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Movie Review: Arrival

arrival

In “Arrival”, from director Denis Villeneuve, aliens have landed on Earth and an invasion is imminent- or is it?

12 monolithic spacecrafts hover above locales around the globe and have all the world’s superpowers up in arms. Dr. Louise Banks (Amy Adams), a renowned linguist, is called in by the U.S. military to try and communicate with these extraterrestrials to find out their purpose on our planet.

In an all-around strong and nuanced performance, Adams brings an emotional human element to a story that delves into heady sci-fi territory. Her scientist counterpart, played by Jeremy Renner, provides a solid foil and some humor to an otherwise serious script.

“Arrival” is certainly not “Independence Day”, and it’s all the better for it. Instead of watching the White House and New York City get leveled, “Arrival” presents deep concepts on which to ruminate, elevating this film lightyears away from standard popcorn fare.

“Arrival” feels surprisingly realistic (or at least as realistic as a movie about aliens can feel). Glimpses of news broadcasts and international riots breaking out in response to the touchdown of these crafts are shown on televisions in the background and sometimes more overtly. And, let’s be honest, mass hysteria would probably be our reaction to the news that humans are not alone.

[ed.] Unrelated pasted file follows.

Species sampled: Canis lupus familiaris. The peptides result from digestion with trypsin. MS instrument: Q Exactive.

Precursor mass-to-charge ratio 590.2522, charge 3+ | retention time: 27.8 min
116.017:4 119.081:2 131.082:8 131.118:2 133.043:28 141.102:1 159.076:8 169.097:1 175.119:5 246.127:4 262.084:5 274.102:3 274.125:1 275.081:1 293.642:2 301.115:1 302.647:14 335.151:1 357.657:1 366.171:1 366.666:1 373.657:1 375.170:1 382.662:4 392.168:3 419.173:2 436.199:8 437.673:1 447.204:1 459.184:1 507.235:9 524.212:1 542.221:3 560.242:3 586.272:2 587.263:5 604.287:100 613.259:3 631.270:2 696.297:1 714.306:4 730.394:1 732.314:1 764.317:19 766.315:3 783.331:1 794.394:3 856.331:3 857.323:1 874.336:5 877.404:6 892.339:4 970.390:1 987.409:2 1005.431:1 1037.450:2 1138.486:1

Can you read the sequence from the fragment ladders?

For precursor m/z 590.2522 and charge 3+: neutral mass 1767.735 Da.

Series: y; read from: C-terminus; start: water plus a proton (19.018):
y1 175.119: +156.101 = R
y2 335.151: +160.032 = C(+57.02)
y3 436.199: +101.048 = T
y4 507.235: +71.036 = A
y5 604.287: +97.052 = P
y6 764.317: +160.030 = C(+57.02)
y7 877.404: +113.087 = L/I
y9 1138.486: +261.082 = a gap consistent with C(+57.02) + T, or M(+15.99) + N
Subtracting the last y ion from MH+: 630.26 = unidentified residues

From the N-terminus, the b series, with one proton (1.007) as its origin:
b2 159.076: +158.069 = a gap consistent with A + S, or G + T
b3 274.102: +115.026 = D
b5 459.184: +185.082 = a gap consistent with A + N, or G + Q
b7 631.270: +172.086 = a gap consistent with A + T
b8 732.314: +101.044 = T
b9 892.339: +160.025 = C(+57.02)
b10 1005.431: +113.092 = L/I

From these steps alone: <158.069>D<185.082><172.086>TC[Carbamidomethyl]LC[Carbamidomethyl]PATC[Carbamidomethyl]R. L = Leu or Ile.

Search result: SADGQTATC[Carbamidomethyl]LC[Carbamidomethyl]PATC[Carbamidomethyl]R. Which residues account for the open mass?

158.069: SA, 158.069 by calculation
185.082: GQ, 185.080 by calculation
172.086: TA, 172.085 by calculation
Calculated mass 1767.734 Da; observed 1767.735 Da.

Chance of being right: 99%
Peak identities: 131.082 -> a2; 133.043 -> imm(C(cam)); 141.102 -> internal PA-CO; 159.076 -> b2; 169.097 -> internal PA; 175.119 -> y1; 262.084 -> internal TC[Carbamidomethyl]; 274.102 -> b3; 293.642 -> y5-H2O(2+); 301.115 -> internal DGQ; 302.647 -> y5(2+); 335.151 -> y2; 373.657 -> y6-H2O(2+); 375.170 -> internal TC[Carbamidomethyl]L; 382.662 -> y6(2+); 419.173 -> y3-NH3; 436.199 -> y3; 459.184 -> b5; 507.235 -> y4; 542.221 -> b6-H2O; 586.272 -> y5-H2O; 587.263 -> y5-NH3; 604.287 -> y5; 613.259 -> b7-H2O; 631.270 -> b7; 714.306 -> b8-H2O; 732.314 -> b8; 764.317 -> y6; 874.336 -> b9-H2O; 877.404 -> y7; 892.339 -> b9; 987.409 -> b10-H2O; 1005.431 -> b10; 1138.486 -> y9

Shadowy and muted cinematography from Bradford Young (“Selma”, “A Most Violent Year”) adds to the film’s ominous overtones. Masterful shots of the tiny humans next to the enormous spaceships make us realize (if we didn’t already) that, as far as the universe goes, we very well could be among the puniest creatures inhabiting it.

Slower pacing occasionally hinders the film, but it’s all worth it by the head-spinning climax. “Arrival” takes its time to establish its universe; after all, it’s a novel concept not based on a pre-existing franchise.

If this is the way the world ends, at least we’re going down with style and substance.